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Food poisoning

Definition 
  • Illness caused by ingestion of food or water contaminated with:
    • bacteria and/or their toxins
    • viruses
    • parasites
    • chemicals
  • Contamination usually arises from improper handling, preparation, or storage of food or drinks
Risk Factors 
  • older people, children, and pregnant women
  • chronic disease
  • recent hx of travel
  • immunocompromised state
  • hx of contact food poisoning
  • improper food handling and storage
  • consumption of undercooked meat
    • Associated with SalmonellaCampylobacter, Shiga toxin-producing E coli, and Clostridium perfringens
  • consumption of raw seafood
    • Associated with Norwalk-like virus, Vibrio organism, or hepatitis A
  • consumption of homemade canned foods
    • Associated with Clostridium botulinum
  • consumption of unpasteurised soft cheeses
    • Associated with Listeria,SalmonellaCampylobacter, Shiga toxin-producing E coli, and Yersinia
  • consumption of deli meats
    • Associated with listeriosis
  • consumption of unpasteurised milk or juice
    • Associated with SalmonellaCampylobacter, Shiga toxin-producing E coli, and Yersinia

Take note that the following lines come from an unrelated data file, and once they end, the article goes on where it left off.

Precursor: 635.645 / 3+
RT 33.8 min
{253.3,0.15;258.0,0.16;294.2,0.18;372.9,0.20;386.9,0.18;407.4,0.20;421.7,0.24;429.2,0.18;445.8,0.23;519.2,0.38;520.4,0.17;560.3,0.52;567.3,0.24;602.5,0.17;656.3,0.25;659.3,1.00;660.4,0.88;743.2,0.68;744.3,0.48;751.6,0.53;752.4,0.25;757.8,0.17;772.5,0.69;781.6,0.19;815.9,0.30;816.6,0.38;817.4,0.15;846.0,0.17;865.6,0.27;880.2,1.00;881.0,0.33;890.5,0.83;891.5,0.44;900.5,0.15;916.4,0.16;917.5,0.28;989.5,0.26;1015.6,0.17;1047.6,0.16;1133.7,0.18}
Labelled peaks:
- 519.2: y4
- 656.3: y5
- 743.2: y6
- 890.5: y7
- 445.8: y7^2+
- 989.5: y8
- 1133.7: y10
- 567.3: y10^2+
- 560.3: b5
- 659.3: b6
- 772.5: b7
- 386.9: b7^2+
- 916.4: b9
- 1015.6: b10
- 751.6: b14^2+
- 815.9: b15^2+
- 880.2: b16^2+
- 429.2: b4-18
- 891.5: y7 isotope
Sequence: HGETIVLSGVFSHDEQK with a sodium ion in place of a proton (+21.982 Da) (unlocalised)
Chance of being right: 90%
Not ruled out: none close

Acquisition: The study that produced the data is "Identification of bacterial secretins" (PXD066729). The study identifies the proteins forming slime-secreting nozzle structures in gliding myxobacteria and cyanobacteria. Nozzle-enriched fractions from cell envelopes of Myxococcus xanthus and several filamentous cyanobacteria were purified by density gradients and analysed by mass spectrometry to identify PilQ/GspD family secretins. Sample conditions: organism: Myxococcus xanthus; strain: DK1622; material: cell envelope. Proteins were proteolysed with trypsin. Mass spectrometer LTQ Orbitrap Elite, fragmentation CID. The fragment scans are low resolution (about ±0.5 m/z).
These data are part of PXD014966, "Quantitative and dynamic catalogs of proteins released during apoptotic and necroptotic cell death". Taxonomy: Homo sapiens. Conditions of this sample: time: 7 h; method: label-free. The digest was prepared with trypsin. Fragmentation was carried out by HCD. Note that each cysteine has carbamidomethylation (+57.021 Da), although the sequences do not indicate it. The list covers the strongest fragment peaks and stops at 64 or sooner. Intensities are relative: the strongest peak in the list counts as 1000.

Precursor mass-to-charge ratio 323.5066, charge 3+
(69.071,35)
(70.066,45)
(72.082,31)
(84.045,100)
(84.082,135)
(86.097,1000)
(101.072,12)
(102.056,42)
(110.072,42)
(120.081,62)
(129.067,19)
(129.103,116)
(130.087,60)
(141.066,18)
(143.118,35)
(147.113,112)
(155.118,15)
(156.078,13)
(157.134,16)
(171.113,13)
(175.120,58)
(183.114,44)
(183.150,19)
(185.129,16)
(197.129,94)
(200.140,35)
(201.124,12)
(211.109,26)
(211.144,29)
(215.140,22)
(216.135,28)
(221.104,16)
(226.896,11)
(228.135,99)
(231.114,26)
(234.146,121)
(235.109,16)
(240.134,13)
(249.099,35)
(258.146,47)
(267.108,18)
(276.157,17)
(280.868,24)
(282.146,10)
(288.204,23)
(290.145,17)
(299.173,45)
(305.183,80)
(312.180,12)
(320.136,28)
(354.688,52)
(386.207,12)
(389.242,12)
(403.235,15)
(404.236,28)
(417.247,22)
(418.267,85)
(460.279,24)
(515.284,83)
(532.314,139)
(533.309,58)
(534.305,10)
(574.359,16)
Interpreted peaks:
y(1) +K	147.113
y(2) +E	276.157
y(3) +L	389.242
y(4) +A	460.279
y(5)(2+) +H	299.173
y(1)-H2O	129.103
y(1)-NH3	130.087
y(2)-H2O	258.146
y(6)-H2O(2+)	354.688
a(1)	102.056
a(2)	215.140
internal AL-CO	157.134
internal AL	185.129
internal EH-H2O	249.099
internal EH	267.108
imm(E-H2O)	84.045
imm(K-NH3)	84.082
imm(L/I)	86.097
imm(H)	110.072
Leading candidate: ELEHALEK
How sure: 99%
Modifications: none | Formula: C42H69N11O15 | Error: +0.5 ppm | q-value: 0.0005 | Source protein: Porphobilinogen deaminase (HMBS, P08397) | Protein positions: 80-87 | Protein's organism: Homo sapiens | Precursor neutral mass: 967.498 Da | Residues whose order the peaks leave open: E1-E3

• consumption of raw eggs
    • Associated with Salmonella
Differential diagnosis
  • Acute viral syndromes
    • Very difficult to differentiate
    • Lack of exposure to specific foods or absence of specific behaviours may help in differentiating
  • Crohn's disease
    • May present with fatigue, diarrhoea, abdominal pain, weight loss, fever, and rectal bleeding
    • Other signs may include:
      • presence of oral ulcers, perianal skin tags, fistulae, abscesses, and sinus tracts
      • abdominal exam may reveal a palpable mass in the ileocaecal area
      • no mass present on digital rectal examination
  • Ulcerative colitis
    • May present with:
      • bloody diarrhoea
      • hx of lower abdominal pain
      • faecal urgency
      • presence of extraintestinal manifestations (e.g., erythema nodosum, acute arthropathy)
      • hx of primary sclerosing cholangitis
    • No mass present on digital rectal examination
  • Food allergies/intolerance
    • History of exposure to certain foods known to cause intolerance or allergies (milk, lactose, gluten) 
    • Relapsing symptoms with challenge
  • Irritable bowel syndrome (IBS)
    • Total duration of symptoms should be more than 6 months